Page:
PH reopening for vaxxed travelers lifts biz hopes | Inquirer News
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PH reopening for vaxxed travelers lifts biz hopes

WELCOME SIGN Foreign travelers arrive at Ninoy Aquino International Airport in Parañaque City on Thursday as the country further relaxes rules for fully vaccinated visitors. —RICHARD A. REYES

The government further eased the rules for foreign travelers as the Philippines opened its doors to fully vaccinated visitors from abroad, a move that is expected to spur tourism and businesses in the country and help the economy recover from two years of border closures and lockdowns.

The government’s pandemic task force on Thursday said it would no longer require the foreign spouses and children of Filipino citizens or “balikbayans” traveling with them to present a return ticket before being allowed to enter the Philippines.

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In its updated rules, the Inter-Agency Task Force for the Management of Emerging Infectious Diseases (IATF) also said foreign nationals from visa-free countries who intend to stay beyond 30 days in the country would be allowed to come to the Philippines through an entry exemption document.

Foreign spouses and children of Filipino citizens who are from visa-required countries, or who are restricted foreign nationals, may enter the country without the need for an entry exemption document as long as they have been issued a temporary visitor’s visa.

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All of these foreign nationals must be fully vaccinated and must be able to show proof of vaccination, according to acting presidential spokesperson Karlo Nograles.

Exempted are children below 12 years old who are traveling with their fully vaccinated parents, Nograles said.

These travelers must also present a negative reverse transcription polymerase chain reaction (RT-PCR) test taken within 48 hours prior to date and time of departure from country of origin or first port of embarkation in a continuous travel to the Philippines, he said.

Ready for reopening

The IATF will also now recognize the vaccination certificates of Brazil, Israel, South Korea and Timor Leste for purposes of arrival quarantine protocols as well as for interzonal and intrazonal movement.

Tourism Secretary Bernadette Romulo Puyat said at the Laging Handa public health briefing on Thursday that the tourism sector has been preparing for this reopening since the pandemic began in March 2020.

She said the Department of Tourism (DOT) was looking forward to the return of travelers from the country’s top travel market, South Korea, as well as tourists from other Asian countries and balikbayans (expatriates) from the United States.

The secretary said that in many of the country’s travel destinations, tourist workers were 100-percent vaccinated and already getting their booster shots.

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The government began admitting vaccinated foreign tourists from visa-free countries on Feb. 10.

The Bureau of Immigration (BI) said it was expecting an increase of at least 30 percent in arrivals or 7,000 tourists on Thursday, the first day of the opening of the country’s borders to foreign tourists.

According to BI port operations division chief Carlos Capulong, this would be higher than Feb. 9’s 4,816 arrivals and most of the expected travelers were Filipinos.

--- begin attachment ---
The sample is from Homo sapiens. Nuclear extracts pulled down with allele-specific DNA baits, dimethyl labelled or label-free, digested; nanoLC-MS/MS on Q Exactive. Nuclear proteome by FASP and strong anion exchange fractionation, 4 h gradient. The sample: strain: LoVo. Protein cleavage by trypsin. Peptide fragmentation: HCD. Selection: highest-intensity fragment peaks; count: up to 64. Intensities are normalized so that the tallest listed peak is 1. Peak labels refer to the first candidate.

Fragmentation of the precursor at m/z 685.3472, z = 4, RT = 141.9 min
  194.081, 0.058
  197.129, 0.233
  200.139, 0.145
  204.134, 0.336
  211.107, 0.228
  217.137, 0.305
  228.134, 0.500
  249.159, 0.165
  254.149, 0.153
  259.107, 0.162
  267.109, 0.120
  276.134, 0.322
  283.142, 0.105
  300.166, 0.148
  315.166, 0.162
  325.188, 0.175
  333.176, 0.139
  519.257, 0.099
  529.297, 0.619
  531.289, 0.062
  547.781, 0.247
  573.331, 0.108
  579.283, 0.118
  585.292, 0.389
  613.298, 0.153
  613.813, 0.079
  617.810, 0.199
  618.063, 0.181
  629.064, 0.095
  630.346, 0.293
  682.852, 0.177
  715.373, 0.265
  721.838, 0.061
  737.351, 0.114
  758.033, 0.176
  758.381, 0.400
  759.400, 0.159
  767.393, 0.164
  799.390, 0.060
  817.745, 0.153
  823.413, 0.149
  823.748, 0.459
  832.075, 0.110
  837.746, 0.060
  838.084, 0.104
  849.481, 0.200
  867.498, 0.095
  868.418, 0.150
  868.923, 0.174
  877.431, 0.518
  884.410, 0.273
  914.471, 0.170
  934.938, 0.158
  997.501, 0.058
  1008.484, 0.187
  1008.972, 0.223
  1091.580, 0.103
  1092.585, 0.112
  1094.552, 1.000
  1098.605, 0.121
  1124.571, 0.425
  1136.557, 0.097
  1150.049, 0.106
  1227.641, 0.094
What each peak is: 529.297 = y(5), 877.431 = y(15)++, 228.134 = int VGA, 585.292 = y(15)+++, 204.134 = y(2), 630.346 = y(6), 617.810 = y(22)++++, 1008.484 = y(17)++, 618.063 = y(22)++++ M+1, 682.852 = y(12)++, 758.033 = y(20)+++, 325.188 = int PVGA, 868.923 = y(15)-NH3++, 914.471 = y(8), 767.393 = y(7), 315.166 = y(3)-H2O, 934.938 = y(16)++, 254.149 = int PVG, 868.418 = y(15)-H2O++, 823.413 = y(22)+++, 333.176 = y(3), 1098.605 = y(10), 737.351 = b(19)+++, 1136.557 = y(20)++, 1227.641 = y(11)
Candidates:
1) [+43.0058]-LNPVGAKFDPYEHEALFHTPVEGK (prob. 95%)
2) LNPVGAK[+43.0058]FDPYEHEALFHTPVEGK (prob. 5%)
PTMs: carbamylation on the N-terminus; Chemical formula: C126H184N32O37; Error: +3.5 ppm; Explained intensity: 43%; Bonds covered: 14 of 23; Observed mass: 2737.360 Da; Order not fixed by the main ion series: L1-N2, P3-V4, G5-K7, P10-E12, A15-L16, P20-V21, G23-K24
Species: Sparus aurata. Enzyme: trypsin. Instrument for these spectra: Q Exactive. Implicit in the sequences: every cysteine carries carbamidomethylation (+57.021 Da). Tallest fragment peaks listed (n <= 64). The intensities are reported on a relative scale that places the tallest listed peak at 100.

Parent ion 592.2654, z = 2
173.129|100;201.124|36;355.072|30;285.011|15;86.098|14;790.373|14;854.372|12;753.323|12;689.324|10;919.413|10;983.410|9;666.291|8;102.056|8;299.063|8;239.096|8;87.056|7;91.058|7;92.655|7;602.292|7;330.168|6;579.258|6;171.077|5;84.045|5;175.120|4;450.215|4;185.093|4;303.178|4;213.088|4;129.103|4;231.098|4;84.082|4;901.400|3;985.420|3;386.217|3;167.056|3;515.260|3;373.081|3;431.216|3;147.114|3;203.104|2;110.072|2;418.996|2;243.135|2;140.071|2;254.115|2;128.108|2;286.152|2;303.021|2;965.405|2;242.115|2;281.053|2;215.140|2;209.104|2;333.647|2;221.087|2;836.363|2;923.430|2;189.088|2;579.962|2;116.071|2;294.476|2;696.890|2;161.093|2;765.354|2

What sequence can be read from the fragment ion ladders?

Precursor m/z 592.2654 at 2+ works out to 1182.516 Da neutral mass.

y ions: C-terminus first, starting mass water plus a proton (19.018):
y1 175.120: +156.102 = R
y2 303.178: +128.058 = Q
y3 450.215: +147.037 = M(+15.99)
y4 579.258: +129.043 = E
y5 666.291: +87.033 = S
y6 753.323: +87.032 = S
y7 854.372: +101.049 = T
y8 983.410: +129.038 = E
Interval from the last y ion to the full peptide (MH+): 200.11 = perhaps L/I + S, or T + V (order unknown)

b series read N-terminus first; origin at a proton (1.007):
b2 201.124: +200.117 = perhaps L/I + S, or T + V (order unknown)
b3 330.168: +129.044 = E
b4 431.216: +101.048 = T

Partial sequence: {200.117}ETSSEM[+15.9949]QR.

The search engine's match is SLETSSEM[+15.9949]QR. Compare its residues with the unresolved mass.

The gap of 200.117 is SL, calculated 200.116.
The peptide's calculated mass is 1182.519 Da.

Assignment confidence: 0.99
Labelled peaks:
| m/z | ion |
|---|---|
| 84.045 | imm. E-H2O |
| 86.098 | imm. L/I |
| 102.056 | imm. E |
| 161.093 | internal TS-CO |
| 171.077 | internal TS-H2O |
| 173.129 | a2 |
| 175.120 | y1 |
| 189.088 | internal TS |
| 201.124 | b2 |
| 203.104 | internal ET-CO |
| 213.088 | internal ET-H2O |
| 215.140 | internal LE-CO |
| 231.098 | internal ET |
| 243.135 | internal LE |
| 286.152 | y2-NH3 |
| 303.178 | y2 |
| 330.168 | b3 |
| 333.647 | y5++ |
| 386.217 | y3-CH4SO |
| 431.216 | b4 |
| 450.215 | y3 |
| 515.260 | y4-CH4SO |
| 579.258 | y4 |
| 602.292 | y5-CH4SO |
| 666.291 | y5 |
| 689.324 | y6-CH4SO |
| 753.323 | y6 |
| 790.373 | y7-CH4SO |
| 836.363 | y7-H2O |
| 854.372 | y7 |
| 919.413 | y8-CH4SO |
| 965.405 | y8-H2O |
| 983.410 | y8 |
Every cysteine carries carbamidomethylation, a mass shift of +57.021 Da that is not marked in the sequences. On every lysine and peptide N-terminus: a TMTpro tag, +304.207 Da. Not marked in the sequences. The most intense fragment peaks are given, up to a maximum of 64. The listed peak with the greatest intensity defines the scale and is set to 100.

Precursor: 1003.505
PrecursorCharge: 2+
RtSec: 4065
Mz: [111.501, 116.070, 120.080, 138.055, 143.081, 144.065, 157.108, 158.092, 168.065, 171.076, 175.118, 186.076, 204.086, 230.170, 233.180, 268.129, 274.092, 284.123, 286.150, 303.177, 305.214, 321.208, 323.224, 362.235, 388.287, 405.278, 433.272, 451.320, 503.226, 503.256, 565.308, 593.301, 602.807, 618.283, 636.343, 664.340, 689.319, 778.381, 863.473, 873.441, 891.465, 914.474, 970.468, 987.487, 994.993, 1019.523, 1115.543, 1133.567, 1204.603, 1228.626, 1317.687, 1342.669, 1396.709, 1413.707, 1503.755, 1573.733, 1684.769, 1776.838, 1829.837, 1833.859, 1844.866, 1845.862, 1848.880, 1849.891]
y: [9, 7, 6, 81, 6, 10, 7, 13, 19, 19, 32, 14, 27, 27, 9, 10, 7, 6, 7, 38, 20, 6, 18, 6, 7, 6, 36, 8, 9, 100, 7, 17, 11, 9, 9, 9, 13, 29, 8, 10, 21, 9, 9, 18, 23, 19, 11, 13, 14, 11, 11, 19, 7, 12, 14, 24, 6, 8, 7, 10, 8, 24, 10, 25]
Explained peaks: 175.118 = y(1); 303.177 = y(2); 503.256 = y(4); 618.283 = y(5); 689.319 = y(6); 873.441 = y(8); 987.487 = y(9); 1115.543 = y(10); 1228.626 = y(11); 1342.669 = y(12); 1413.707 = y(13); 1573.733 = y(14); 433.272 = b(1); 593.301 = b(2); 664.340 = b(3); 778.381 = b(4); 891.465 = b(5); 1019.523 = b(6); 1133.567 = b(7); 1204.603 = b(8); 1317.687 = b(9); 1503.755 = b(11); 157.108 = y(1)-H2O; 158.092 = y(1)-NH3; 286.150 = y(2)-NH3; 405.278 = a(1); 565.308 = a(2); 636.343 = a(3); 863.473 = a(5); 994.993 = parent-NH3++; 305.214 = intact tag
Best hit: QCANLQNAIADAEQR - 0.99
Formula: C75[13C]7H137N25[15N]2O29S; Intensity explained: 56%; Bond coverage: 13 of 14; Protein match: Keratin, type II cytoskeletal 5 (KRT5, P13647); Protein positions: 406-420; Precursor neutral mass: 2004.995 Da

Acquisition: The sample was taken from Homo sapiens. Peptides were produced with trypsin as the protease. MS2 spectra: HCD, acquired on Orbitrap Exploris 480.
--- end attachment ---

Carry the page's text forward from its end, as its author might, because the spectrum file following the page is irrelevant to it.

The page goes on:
Immigration Commissioner Jaime Morente said the numbers could rise to 10,000 to 12,000 arrivals a day in the succeeding months.

Also speaking at the Laging Handa briefing, Nograles said the government was confident with its health and safety protocols and that the admission of vaccinated foreign tourists would not lead to a spike in COVID-19 cases.

Nograles said the resumption of tourism activities would lead to economic growth and development because of the many industries dependent or related to the tourism sector.

“There will be a cascading effect in the various industries connected with tourism,” he added.

Hotels back to normal

Puyat said hotels that used to serve as quarantine and isolation facilities for arriving Filipinos and foreigners need not be afraid of losing their earnings since they would be reverting to their status as regular hotels for tourists.

Seventy-six hotels that used to be quarantine hotels have returned to being regular hotels, she noted.

With the number of COVID-19 cases plummeting and vaccination coverage increasing in the country, the hotel industry wanted to go back to normal so that the economy could recover and more people could travel again for leisure, Puyat added.

“The removal of quarantine [for vaccinated foreign travelers] is upon the advice of the doctors, and we comply with it. Our [vaccinated] overseas Filipino workers and expatriates really like to go home and don’t want their vacation days used up by quarantine,” she said.

The DOT chief reiterated the government’s appeal for Filipinos to get vaccinated, adding this would further help ease up community quarantines nationwide.

“To those going around the Philippines, [the travel industry would like] that the restrictions in LGUs be uniform, and not that complicated,” she said.

Puyat said that as part of the DOT’s promotion efforts, the agency was already setting up around 70 “travel circuits” nationwide which foreign and domestic travelers can take while remaining safe from COVID-19.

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